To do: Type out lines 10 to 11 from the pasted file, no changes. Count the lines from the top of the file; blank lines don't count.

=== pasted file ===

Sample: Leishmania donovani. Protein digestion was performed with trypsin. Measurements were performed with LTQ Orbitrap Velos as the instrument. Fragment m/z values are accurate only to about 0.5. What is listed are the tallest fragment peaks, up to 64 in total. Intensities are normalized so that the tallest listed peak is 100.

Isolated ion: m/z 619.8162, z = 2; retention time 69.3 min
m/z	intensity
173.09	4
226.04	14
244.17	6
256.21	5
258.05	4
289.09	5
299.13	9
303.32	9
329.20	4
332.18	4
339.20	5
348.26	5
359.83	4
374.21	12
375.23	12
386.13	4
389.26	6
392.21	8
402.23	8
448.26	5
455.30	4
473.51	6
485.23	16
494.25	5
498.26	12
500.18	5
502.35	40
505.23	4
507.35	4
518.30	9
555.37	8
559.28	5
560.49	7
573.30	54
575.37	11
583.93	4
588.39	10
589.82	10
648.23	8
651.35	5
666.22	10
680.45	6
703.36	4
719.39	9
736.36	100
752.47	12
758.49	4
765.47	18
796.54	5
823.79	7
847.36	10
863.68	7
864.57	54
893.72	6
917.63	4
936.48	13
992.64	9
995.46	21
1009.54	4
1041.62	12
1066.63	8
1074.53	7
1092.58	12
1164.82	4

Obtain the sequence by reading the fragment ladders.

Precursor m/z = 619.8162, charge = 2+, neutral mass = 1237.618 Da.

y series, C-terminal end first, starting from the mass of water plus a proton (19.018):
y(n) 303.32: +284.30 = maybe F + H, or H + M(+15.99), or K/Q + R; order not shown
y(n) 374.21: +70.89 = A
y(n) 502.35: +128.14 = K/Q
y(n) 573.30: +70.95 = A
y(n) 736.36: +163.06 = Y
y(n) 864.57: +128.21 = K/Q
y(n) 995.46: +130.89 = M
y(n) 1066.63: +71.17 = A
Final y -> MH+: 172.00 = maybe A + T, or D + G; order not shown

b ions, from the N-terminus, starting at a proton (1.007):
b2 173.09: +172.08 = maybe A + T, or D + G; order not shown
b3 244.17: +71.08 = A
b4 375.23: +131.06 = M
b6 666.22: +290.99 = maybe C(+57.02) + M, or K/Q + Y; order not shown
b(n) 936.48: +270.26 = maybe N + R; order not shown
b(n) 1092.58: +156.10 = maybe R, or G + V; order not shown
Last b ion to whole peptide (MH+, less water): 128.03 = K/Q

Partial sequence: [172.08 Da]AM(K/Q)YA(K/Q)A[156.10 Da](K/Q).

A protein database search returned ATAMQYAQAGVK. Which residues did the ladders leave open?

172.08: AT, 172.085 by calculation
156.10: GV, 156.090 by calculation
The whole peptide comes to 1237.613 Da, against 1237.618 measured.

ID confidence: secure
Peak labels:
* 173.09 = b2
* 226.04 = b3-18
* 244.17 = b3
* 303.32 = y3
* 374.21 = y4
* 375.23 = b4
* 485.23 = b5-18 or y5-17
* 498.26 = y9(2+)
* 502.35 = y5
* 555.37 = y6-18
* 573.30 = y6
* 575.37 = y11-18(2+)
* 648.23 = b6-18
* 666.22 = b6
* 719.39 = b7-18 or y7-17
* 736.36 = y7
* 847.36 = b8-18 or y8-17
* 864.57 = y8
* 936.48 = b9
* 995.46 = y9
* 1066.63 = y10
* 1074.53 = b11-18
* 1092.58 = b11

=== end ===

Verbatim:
299.13	9
303.32	9